(Samarkand – Routes to Riches in English. There is an older game that is just Samarkand, and this is not it). To extend their influence on the profitable Silk Road trading route, players marry into merchant families and extend the caravan routes of those families across the orient. They gather points for collecting and trading goods and establishing trading connections with other families. These points tend to go to all the players that are related to the family that wins them, so make sure that you don’t give too many points to your opponents. The mechanics remind me of some railroad games, but are more simplified, so faster to play and family friendly. Looks like another good one.


Not quite a deduction game about tropical island treasure hunting, players play cards to place restrictions on the area where a treasure is hidden. Those cards will have information like “Not next to a lake” or “Within to fields of a statue”. When the location is pinpointed, you will also want to be close so you can pick up the treasure for the big points. I haven’t seen a game with this mechanic before, so I’m seriously tempted here …

Hansa Teutonica

Hansa Teutonica is one of the two more complex games on this years list. Players act as traders in the area of the German “Hanse”, trying to establish trading routes between cities. When a connection is established, they can build an office in one of the connected cities or chose to upgrade one of their privileges. Those include “more actions per turn”, “getting more merchant meeple” or some others. It’s not immediately obvious which route leads to success, especially since “standing in everyone’s way” is also a valid strategy.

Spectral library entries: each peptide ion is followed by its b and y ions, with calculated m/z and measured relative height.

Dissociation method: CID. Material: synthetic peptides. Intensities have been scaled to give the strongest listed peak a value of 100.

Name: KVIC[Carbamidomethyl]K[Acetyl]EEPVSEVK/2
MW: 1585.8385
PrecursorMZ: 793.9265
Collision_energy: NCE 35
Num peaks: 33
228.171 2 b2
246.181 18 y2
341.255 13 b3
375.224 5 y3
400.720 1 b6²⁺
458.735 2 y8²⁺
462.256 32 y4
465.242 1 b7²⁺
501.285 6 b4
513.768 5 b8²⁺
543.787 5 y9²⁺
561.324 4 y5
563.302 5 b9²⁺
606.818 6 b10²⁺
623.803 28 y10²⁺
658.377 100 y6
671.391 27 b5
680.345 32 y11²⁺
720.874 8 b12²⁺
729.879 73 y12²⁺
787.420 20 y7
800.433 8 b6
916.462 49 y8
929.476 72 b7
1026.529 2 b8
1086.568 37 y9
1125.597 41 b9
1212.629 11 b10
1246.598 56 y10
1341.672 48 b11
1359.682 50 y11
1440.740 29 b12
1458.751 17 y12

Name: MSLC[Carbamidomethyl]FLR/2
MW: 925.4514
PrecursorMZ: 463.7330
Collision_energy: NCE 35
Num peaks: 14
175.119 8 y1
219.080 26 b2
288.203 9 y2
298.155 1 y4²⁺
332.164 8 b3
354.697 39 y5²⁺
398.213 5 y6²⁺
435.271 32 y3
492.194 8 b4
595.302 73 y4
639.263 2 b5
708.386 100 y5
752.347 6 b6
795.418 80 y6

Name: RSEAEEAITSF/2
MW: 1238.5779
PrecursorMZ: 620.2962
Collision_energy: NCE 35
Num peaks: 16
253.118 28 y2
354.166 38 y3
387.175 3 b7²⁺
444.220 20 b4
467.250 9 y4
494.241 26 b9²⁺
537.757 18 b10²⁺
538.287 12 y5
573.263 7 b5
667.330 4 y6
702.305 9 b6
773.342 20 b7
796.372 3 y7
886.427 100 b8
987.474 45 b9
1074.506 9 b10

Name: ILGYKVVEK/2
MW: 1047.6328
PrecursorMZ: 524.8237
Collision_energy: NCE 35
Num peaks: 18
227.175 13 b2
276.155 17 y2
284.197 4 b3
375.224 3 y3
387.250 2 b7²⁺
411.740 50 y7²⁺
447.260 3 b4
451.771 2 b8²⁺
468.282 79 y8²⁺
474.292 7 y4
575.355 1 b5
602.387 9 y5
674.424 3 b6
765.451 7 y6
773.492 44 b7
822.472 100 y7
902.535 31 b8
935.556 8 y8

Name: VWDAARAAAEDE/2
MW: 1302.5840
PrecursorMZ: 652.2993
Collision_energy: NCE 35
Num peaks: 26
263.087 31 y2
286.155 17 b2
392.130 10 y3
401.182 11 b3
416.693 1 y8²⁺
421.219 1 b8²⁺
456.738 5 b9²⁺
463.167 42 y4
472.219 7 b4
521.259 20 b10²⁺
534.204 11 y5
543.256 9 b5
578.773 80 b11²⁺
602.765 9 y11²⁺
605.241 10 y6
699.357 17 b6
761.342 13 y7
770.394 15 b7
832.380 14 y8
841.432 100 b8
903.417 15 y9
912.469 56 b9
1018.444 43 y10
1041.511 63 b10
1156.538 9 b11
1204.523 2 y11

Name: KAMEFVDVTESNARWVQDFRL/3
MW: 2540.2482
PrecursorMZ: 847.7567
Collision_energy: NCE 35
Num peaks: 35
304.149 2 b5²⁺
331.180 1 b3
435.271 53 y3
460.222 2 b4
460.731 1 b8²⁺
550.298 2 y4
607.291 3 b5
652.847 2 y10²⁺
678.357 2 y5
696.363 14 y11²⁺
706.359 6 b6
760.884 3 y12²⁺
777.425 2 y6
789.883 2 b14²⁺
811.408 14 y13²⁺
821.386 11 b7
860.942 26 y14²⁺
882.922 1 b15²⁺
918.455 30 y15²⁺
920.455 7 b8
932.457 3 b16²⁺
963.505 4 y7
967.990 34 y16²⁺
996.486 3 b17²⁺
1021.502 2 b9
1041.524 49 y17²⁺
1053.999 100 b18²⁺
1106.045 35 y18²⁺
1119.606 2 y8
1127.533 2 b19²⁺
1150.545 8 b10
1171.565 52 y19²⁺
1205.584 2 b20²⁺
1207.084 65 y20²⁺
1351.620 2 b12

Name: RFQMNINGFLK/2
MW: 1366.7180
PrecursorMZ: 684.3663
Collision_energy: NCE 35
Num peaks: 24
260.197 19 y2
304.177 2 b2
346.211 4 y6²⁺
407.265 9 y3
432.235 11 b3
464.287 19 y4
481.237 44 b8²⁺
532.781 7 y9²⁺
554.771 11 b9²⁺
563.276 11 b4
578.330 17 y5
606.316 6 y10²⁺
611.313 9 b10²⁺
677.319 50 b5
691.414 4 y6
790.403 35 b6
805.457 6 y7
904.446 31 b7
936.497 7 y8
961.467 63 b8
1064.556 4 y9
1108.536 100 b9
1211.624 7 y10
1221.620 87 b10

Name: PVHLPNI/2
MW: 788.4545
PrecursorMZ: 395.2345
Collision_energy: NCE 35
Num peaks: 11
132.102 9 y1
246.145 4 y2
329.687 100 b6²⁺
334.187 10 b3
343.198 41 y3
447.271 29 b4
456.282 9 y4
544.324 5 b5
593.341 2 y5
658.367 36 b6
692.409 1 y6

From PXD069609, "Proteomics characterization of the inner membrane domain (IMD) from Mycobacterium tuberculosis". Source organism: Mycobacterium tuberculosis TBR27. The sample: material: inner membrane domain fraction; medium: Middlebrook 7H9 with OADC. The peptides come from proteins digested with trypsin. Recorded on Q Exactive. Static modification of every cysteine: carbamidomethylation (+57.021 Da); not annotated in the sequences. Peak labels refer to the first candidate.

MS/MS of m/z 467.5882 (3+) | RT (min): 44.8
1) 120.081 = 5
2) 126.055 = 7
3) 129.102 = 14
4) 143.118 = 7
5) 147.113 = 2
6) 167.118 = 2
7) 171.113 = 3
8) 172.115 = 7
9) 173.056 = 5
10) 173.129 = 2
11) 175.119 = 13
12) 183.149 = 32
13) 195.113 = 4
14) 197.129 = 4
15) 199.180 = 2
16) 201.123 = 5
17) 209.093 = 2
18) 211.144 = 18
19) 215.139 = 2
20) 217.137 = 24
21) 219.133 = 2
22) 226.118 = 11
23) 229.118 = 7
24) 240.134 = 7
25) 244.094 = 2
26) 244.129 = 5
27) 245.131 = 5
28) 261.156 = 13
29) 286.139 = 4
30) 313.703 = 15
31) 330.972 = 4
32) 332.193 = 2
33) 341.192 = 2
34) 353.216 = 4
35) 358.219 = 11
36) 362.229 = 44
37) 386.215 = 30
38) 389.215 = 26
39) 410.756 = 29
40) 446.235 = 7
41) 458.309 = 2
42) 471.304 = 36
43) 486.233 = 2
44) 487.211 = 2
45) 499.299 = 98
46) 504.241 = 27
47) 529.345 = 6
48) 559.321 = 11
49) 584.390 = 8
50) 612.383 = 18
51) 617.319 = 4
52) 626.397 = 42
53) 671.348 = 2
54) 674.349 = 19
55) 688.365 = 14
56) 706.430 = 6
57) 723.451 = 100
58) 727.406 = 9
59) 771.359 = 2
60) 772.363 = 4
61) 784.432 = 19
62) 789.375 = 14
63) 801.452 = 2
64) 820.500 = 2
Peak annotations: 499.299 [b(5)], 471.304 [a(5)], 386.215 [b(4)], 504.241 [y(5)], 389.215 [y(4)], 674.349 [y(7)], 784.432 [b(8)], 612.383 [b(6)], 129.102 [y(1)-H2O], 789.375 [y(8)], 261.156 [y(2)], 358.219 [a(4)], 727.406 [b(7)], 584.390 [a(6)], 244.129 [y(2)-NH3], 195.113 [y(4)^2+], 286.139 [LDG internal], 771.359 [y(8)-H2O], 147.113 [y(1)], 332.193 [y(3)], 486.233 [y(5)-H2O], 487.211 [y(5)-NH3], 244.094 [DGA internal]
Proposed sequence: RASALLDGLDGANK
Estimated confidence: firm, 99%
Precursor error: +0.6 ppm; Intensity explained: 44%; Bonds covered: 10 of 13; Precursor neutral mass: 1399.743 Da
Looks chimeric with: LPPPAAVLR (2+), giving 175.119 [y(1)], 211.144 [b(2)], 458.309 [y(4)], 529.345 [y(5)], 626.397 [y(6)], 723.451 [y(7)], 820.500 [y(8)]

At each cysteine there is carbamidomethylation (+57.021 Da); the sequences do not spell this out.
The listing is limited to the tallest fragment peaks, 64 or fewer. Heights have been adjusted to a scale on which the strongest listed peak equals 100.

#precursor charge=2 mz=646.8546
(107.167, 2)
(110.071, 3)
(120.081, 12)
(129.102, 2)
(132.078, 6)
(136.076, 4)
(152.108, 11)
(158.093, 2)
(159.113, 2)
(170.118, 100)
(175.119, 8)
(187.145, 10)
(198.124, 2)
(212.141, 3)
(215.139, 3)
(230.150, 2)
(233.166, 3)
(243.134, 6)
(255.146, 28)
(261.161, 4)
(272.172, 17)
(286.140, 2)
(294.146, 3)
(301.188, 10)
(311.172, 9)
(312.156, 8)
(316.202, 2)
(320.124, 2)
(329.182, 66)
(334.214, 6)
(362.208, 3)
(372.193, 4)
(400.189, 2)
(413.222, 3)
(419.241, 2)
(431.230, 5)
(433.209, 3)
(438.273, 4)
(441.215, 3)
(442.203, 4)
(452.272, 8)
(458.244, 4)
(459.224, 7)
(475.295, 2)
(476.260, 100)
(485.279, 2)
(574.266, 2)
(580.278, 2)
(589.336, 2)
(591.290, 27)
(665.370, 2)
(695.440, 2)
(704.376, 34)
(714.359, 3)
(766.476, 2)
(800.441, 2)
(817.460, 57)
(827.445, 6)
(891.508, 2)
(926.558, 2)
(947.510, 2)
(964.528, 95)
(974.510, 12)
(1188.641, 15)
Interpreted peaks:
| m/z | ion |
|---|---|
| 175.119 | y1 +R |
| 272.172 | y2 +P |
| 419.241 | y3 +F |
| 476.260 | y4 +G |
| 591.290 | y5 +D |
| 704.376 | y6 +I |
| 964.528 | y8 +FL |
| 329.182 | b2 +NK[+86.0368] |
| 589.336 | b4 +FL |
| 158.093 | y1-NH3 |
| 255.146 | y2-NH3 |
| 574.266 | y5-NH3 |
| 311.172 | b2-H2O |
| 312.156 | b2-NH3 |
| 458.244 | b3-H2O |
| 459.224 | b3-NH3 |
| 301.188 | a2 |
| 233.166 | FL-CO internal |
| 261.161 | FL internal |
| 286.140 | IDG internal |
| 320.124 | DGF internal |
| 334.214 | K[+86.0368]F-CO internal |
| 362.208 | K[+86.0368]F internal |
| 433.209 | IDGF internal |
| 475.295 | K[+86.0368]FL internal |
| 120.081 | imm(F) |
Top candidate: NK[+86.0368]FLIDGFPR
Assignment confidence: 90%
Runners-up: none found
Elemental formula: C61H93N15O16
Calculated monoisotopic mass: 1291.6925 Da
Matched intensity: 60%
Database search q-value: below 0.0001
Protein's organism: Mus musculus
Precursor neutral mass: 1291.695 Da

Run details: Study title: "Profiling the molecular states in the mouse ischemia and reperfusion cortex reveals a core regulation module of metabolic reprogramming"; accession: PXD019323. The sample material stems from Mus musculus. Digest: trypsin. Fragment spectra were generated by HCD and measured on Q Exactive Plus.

Magister Navis

Known as Endeavor to the English speaking crowd, this is the other complex game on the list. Staring in Europe, the goal is to gather victory points by discovering new lands, conquering them or just stealing their resources. To achieve that, players build up their home city back in Europe where new buildings increase their options of what to do on their turn. It’s a bit hard to sum up this game without having it hear to actually see how it works, so I hope you will excuse me for not going into specifics here.

The Jury’s Choice has a lot of interesting games, and the short summary here will hardly do any of the games justice. I hope to be able  present reviews about a few of them soon and establish if I would recommend them or not. Keep in mind that I have played none of the games in question yet but just gather my information from online sources, so even the games I am less than enthusiastic about may well deserve their spot on this list. If you know any of the games, you are welcome to share your opinion on them. Let us know what you think of these games and which games you are missing. Also, feel free to comment on the Kid’s Games nominees and jury’s picks. For lack of kids to interview, we won’t be going into them here, but that’s what the forums are for, too.